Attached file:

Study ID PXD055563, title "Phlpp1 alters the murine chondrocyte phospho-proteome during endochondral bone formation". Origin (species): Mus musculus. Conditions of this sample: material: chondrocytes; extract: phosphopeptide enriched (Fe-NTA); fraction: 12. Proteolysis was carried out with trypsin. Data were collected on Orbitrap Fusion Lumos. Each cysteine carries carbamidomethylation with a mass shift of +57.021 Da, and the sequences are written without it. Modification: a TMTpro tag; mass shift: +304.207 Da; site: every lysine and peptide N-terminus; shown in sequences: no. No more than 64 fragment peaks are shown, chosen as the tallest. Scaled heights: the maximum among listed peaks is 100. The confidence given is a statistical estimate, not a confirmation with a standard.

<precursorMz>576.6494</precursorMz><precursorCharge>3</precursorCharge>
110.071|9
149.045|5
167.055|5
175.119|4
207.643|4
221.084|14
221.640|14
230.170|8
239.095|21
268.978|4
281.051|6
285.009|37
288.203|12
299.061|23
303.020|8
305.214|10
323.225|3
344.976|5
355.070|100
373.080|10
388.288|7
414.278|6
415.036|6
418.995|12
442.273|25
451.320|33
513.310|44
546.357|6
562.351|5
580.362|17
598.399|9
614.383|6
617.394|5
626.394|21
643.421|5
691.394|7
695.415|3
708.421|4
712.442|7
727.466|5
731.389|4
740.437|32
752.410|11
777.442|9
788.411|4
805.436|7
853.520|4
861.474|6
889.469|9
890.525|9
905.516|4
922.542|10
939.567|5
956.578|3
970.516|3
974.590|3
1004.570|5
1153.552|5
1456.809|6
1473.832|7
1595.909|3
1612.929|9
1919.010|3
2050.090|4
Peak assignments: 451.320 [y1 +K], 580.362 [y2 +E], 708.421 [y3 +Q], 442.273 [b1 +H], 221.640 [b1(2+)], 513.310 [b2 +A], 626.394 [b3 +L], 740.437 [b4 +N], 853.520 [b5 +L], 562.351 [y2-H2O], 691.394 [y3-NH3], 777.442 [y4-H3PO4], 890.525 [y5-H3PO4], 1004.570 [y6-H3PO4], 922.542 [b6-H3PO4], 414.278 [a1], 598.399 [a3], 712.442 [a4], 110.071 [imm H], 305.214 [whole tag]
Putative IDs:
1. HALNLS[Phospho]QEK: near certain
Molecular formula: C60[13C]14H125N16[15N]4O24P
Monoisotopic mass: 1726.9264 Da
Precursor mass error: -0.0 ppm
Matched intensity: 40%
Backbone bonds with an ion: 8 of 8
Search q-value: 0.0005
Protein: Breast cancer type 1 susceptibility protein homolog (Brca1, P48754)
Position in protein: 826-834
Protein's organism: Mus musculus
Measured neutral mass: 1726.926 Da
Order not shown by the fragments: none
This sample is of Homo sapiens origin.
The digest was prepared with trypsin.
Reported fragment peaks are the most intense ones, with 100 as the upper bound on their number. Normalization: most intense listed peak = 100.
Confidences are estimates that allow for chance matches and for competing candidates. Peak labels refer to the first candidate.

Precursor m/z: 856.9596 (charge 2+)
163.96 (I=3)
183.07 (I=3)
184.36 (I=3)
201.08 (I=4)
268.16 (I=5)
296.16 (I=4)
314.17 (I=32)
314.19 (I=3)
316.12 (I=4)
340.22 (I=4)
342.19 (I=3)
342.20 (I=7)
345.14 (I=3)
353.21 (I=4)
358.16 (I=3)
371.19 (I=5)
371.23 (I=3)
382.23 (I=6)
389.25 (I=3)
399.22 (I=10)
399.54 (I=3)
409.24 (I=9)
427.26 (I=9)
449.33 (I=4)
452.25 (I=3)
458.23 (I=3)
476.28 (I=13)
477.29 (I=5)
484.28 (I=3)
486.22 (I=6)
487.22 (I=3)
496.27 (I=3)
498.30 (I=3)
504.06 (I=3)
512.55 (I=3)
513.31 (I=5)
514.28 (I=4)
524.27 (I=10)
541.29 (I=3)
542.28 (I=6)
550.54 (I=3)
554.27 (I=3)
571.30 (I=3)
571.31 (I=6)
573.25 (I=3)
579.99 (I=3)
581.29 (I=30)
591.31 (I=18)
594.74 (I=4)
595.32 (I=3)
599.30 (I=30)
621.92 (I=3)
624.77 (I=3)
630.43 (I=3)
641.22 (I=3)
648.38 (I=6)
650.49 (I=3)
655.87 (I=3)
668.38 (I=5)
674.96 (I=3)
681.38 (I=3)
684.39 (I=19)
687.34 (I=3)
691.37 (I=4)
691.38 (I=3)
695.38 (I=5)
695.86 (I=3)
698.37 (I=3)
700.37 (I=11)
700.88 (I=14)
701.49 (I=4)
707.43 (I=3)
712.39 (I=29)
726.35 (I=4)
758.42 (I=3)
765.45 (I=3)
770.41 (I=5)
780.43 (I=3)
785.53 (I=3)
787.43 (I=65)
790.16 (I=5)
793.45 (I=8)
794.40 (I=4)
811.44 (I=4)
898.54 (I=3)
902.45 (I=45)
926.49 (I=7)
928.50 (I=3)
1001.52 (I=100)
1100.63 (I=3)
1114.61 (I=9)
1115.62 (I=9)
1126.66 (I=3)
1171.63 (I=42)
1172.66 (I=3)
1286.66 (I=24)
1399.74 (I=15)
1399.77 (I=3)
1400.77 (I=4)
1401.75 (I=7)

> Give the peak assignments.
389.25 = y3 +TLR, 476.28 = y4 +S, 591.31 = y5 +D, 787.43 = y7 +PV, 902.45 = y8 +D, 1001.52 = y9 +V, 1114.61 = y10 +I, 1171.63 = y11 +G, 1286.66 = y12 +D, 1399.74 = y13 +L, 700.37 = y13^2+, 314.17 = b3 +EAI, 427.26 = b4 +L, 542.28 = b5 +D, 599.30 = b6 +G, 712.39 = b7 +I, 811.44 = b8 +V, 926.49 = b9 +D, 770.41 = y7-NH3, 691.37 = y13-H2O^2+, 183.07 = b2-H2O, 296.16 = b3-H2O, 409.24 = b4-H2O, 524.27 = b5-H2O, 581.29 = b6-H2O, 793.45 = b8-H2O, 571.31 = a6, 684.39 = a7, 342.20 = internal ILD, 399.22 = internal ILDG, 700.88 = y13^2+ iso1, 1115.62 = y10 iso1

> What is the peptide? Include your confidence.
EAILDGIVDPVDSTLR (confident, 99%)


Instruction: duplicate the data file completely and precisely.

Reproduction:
Study ID PXD055563, title "Phlpp1 alters the murine chondrocyte phospho-proteome during endochondral bone formation". Origin (species): Mus musculus. Conditions of this sample: material: chondrocytes; extract: phosphopeptide enriched (Fe-NTA); fraction: 12. Proteolysis was carried out with trypsin. Data were collected on Orbitrap Fusion Lumos. Each cysteine carries carbamidomethylation with a mass shift of +57.021 Da, and the sequences are written without it. Modification: a TMTpro tag; mass shift: +304.207 Da; site: every lysine and peptide N-terminus; shown in sequences: no. No more than 64 fragment peaks are shown, chosen as the tallest. Scaled heights: the maximum among listed peaks is 100. The confidence given is a statistical estimate, not a confirmation with a standard.

<precursorMz>576.6494</precursorMz><precursorCharge>3</precursorCharge>
110.071|9
149.045|5
167.055|5
175.119|4
207.643|4
221.084|14
221.640|14
230.170|8
239.095|21
268.978|4
281.051|6
285.009|37
288.203|12
299.061|23
303.020|8
305.214|10
323.225|3
344.976|5
355.070|100
373.080|10
388.288|7
414.278|6
415.036|6
418.995|12
442.273|25
451.320|33
513.310|44
546.357|6
562.351|5
580.362|17
598.399|9
614.383|6
617.394|5
626.394|21
643.421|5
691.394|7
695.415|3
708.421|4
712.442|7
727.466|5
731.389|4
740.437|32
752.410|11
777.442|9
788.411|4
805.436|7
853.520|4
861.474|6
889.469|9
890.525|9
905.516|4
922.542|10
939.567|5
956.578|3
970.516|3
974.590|3
1004.570|5
1153.552|5
1456.809|6
1473.832|7
1595.909|3
1612.929|9
1919.010|3
2050.090|4
Peak assignments: 451.320 [y1 +K], 580.362 [y2 +E], 708.421 [y3 +Q], 442.273 [b1 +H], 221.640 [b1(2+)], 513.310 [b2 +A], 626.394 [b3 +L], 740.437 [b4 +N], 853.520 [b5 +L], 562.351 [y2-H2O], 691.394 [y3-NH3], 777.442 [y4-H3PO4], 890.525 [y5-H3PO4], 1004.570 [y6-H3PO4], 922.542 [b6-H3PO4], 414.278 [a1], 598.399 [a3], 712.442 [a4], 110.071 [imm H], 305.214 [whole tag]
Putative IDs:
1. HALNLS[Phospho]QEK: near certain
Molecular formula: C60[13C]14H125N16[15N]4O24P
Monoisotopic mass: 1726.9264 Da
Precursor mass error: -0.0 ppm
Matched intensity: 40%
Backbone bonds with an ion: 8 of 8
Search q-value: 0.0005
Protein: Breast cancer type 1 susceptibility protein homolog (Brca1, P48754)
Position in protein: 826-834
Protein's organism: Mus musculus
Measured neutral mass: 1726.926 Da
Order not shown by the fragments: none
This sample is of Homo sapiens origin.
The digest was prepared with trypsin.
Reported fragment peaks are the most intense ones, with 100 as the upper bound on their number. Normalization: most intense listed peak = 100.
Confidences are estimates that allow for chance matches and for competing candidates. Peak labels refer to the first candidate.

Precursor m/z: 856.9596 (charge 2+)
163.96 (I=3)
183.07 (I=3)
184.36 (I=3)
201.08 (I=4)
268.16 (I=5)
296.16 (I=4)
314.17 (I=32)
314.19 (I=3)
316.12 (I=4)
340.22 (I=4)
342.19 (I=3)
342.20 (I=7)
345.14 (I=3)
353.21 (I=4)
358.16 (I=3)
371.19 (I=5)
371.23 (I=3)
382.23 (I=6)
389.25 (I=3)
399.22 (I=10)
399.54 (I=3)
409.24 (I=9)
427.26 (I=9)
449.33 (I=4)
452.25 (I=3)
458.23 (I=3)
476.28 (I=13)
477.29 (I=5)
484.28 (I=3)
486.22 (I=6)
487.22 (I=3)
496.27 (I=3)
498.30 (I=3)
504.06 (I=3)
512.55 (I=3)
513.31 (I=5)
514.28 (I=4)
524.27 (I=10)
541.29 (I=3)
542.28 (I=6)
550.54 (I=3)
554.27 (I=3)
571.30 (I=3)
571.31 (I=6)
573.25 (I=3)
579.99 (I=3)
581.29 (I=30)
591.31 (I=18)
594.74 (I=4)
595.32 (I=3)
599.30 (I=30)
621.92 (I=3)
624.77 (I=3)
630.43 (I=3)
641.22 (I=3)
648.38 (I=6)
650.49 (I=3)
655.87 (I=3)
668.38 (I=5)
674.96 (I=3)
681.38 (I=3)
684.39 (I=19)
687.34 (I=3)
691.37 (I=4)
691.38 (I=3)
695.38 (I=5)
695.86 (I=3)
698.37 (I=3)
700.37 (I=11)
700.88 (I=14)
701.49 (I=4)
707.43 (I=3)
712.39 (I=29)
726.35 (I=4)
758.42 (I=3)
765.45 (I=3)
770.41 (I=5)
780.43 (I=3)
785.53 (I=3)
787.43 (I=65)
790.16 (I=5)
793.45 (I=8)
794.40 (I=4)
811.44 (I=4)
898.54 (I=3)
902.45 (I=45)
926.49 (I=7)
928.50 (I=3)
1001.52 (I=100)
1100.63 (I=3)
1114.61 (I=9)
1115.62 (I=9)
1126.66 (I=3)
1171.63 (I=42)
1172.66 (I=3)
1286.66 (I=24)
1399.74 (I=15)
1399.77 (I=3)
1400.77 (I=4)
1401.75 (I=7)

> Give the peak assignments.
389.25 = y3 +TLR, 476.28 = y4 +S, 591.31 = y5 +D, 787.43 = y7 +PV, 902.45 = y8 +D, 1001.52 = y9 +V, 1114.61 = y10 +I, 1171.63 = y11 +G, 1286.66 = y12 +D, 1399.74 = y13 +L, 700.37 = y13^2+, 314.17 = b3 +EAI, 427.26 = b4 +L, 542.28 = b5 +D, 599.30 = b6 +G, 712.39 = b7 +I, 811.44 = b8 +V, 926.49 = b9 +D, 770.41 = y7-NH3, 691.37 = y13-H2O^2+, 183.07 = b2-H2O, 296.16 = b3-H2O, 409.24 = b4-H2O, 524.27 = b5-H2O, 581.29 = b6-H2O, 793.45 = b8-H2O, 571.31 = a6, 684.39 = a7, 342.20 = internal ILD, 399.22 = internal ILDG, 700.88 = y13^2+ iso1, 1115.62 = y10 iso1

> What is the peptide? Include your confidence.
EAILDGIVDPVDSTLR (confident, 99%)